March 20, 2018 – Canada immigration candidates who have pending permanent residence applications can still apply for temporary residence and a Canada work permit under dual intent regulations.
The Immigration and Refugee Protection Act (IRPA) allows one to legitimately have two intents. One can have separate, individual applications for temporary and permanent residence.
The Immigration, Refugee and Citizenship Canada (IRCC) website states that ‘the issue of dual intent affects all categories of immigration applications’.
Central to the issue of dual intent is whether the candidate is making a bona fide application for temporary residence. The outcome of any permanent residence application must be independent of the candidate’s intention to leave the country when their temporary residence visa expires.
Section A22(2) of the IRPA states: “An intention by a foreign national to become a permanent resident does not preclude them from becoming a temporary resident if the officer is satisfied that they will leave Canada by the end of the period authorized for their stay.”
This presents a challenge for visa officers, who must assess the likelihood of a temporary residence applicant leaving Canada when their visa expires. The guidelines state that having a permanent residence application pending is not by itself a reason for refusing a temporary residence application. A candidate can legitimately want to acquire permanent residence status while at the same time meeting the requirements for a temporary residence visa.
Certain permanent residence programs encourage candidates to come to Canada as a temporary resident while their permanent residence application is being processed. This includes situations where an employer’s need for a foreign worker is urgent: the worker can be granted entry and given a work permit provided it is established they will should the permanent residence application fail.
One such immigration program is the Atlantic Immigration Pilot, which allows for foreign workers to enter Canada on a work permit once the permanent residence application is in the advanced stages.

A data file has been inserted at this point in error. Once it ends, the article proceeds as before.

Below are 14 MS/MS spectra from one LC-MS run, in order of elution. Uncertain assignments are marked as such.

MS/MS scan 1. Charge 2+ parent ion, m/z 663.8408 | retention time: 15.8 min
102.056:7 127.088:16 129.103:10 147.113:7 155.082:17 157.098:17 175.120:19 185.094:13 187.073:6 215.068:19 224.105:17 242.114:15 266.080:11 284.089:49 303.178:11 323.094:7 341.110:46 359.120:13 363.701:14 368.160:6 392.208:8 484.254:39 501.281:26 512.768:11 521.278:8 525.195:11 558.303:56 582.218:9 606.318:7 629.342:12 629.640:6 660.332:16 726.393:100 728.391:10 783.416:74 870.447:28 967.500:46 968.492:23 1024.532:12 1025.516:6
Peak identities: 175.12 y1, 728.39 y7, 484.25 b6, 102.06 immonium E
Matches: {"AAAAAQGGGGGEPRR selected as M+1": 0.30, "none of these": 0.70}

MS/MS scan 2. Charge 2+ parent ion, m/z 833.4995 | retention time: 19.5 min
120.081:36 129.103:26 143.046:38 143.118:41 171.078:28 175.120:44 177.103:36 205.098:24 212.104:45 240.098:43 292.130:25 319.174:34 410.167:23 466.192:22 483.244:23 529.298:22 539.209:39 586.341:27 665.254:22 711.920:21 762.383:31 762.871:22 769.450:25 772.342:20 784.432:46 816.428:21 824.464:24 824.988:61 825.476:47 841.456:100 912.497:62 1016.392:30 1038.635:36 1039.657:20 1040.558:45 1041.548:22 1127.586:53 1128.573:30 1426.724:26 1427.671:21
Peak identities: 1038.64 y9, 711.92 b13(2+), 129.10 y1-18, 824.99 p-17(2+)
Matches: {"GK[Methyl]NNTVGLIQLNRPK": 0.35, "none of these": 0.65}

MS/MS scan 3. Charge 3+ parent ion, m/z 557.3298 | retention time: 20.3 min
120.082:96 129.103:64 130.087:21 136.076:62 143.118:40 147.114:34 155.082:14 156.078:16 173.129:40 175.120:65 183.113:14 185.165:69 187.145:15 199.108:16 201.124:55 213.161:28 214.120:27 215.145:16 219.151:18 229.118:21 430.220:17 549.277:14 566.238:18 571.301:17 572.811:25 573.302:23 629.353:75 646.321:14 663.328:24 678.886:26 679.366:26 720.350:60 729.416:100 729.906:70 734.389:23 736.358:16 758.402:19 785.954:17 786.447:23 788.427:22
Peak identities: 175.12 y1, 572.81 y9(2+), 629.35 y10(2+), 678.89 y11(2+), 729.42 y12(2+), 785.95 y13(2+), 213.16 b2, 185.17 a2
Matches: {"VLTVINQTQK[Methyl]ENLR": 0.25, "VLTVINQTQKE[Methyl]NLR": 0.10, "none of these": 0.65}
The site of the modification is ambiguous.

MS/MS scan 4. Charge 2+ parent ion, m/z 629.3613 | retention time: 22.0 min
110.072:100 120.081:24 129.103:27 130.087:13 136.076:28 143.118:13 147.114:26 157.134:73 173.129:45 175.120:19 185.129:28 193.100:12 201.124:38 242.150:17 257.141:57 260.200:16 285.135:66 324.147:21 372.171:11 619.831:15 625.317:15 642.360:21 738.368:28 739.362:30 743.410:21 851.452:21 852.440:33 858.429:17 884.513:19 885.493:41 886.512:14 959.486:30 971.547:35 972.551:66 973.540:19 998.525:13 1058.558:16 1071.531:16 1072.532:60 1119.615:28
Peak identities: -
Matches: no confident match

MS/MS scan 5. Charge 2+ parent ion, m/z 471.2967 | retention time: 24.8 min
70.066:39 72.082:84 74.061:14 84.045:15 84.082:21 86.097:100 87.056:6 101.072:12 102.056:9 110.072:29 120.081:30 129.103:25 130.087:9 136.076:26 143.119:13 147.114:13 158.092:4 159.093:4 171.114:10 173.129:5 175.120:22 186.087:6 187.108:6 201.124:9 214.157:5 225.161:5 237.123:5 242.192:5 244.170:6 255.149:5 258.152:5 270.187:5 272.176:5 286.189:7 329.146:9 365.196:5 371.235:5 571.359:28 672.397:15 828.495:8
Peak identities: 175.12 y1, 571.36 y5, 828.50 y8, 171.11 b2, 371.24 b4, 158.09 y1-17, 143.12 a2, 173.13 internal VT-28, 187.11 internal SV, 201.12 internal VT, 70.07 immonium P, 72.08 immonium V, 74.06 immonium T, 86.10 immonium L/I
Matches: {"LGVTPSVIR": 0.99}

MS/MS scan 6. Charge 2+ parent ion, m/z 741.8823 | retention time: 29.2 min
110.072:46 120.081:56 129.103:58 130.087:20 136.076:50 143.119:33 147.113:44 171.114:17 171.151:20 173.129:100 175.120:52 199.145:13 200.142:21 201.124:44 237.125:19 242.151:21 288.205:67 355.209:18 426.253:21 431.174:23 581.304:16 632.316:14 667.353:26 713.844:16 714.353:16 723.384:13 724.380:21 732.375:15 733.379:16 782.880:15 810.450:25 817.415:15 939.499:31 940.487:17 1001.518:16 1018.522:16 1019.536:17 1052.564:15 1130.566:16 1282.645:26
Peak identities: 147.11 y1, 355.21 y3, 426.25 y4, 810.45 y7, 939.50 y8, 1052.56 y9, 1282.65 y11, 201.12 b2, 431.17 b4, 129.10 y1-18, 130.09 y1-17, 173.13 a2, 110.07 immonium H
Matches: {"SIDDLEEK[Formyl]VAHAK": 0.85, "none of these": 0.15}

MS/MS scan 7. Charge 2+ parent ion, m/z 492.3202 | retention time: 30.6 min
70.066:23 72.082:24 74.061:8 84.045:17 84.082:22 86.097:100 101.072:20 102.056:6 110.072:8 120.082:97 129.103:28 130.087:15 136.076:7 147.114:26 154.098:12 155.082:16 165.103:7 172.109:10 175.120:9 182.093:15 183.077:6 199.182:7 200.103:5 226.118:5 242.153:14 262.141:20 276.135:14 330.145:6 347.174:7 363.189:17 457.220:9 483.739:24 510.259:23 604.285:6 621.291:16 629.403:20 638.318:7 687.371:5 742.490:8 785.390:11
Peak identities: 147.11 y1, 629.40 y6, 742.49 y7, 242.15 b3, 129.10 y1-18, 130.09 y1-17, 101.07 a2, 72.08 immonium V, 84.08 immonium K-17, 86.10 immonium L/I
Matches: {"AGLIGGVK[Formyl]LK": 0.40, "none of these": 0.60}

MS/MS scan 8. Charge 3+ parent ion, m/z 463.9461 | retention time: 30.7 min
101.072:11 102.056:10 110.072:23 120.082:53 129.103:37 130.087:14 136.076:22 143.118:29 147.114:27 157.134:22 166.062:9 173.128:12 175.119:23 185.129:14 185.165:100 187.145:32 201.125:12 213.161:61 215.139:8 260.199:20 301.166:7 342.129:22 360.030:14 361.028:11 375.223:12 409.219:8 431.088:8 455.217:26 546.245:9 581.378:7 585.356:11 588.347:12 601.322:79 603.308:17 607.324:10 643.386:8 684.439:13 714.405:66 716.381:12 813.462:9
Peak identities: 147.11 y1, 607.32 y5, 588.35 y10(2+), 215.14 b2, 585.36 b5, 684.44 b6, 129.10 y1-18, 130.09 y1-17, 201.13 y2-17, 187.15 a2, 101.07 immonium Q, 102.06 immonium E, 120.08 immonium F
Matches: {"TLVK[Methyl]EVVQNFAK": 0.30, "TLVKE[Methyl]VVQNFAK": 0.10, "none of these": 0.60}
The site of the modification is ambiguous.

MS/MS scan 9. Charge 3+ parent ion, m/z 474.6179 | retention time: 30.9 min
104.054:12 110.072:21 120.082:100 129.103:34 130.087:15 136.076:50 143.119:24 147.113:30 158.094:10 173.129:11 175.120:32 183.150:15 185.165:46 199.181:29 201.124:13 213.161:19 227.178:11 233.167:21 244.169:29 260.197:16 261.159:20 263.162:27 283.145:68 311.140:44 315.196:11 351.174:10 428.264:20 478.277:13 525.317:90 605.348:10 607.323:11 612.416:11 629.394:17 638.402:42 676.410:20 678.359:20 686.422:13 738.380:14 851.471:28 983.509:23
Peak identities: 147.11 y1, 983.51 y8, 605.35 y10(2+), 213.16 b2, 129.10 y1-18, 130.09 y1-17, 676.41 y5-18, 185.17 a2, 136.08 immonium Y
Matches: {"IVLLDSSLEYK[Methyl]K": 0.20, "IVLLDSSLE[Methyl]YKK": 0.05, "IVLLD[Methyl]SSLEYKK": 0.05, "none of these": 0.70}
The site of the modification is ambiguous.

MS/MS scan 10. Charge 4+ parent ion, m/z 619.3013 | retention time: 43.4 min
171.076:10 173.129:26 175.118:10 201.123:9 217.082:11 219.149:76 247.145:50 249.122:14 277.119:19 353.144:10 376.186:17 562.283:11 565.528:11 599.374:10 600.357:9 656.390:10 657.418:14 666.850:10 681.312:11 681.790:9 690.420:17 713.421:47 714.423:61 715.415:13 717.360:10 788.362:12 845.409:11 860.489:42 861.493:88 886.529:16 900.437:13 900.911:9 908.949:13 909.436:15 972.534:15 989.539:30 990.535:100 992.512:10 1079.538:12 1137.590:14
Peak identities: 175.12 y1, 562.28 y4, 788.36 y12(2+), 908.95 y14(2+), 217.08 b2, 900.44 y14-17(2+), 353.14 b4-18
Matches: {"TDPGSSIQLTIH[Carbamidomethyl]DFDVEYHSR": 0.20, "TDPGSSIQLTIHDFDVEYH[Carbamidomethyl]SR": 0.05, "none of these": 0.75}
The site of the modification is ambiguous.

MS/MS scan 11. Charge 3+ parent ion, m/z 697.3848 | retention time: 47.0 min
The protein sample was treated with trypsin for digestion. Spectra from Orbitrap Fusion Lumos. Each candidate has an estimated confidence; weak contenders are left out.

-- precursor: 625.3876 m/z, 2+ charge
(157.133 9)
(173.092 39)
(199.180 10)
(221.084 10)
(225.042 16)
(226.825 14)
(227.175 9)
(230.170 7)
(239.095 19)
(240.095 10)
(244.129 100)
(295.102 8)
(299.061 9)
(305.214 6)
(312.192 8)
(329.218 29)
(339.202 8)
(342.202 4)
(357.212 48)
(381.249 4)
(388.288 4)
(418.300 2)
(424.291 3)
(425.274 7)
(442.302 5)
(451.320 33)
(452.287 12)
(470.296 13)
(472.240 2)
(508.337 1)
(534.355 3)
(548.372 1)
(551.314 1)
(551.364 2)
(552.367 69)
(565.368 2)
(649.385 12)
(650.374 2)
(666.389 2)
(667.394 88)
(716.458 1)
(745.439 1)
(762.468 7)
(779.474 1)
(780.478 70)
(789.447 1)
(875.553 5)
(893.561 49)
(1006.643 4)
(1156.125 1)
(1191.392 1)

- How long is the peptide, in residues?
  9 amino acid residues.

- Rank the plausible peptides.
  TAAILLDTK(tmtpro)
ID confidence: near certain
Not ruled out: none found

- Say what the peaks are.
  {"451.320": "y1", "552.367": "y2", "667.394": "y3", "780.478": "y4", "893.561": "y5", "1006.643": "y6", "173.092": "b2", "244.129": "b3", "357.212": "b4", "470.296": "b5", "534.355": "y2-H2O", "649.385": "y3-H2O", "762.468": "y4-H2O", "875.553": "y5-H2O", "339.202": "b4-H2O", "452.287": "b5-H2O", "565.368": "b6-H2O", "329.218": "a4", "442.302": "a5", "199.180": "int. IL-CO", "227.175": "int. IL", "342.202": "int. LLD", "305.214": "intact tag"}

Guidelines for immigration officers published on the IRCC website state that: “if an officer has concerns/doubts about the applicant’s bona fide, the applicant must be made aware of these concerns and given an opportunity to respond to them.”
IRCC’s guidelines also give reasons why a temporary residence application might be refused:
- History of having contravened the conditions of admission on a previous stay in Canada;
- Lack of or insufficient proof of adequate funds to support oneself while in Canada, and to affect one’s departure from Canada;
- Medical inadmissibility;
- Not satisfying the visa officer that the individual will leave Canada at the end of their period of authorized stay.
The guidelines further state: “Refusals do not stem from having two intents. They stem from having a single bona fide intent (i.e., to become a permanent resident) and misrepresenting the second intent (i.e., to become a temporary resident) in order to achieve the first intent.”
The example given by the IRCC is an applicant for a work or study permit who states they have no intention of leaving Canada. In this example, the temporary residence application is being used as a means to achieve permanent residence. Here, there is only a single intent and the guidelines state that the application for temporary residence should be denied.
“This is because the applicant has shown that they do not respect the terms and conditions of temporary residence, should they not qualify for a permanent resident stream,” the guidelines say.
At the same time, the fact that a study permit applicant might qualify for and apply for permanent residence at the end of their studies is not a reason for refusal, provided they demonstrate they will leave Canada if their study permit expires.
The guidelines also state that individual cases are open to interpretation, stating “Officers are reminded to use their own judgment and the flexibility afforded to them by A22(2) when making decisions in cases with a dual intent aspect.”
Applicants who intend to study or work in Canada prior to or after applying for permanent residence must be aware of Canada’s dual intent policies and how to address this issue.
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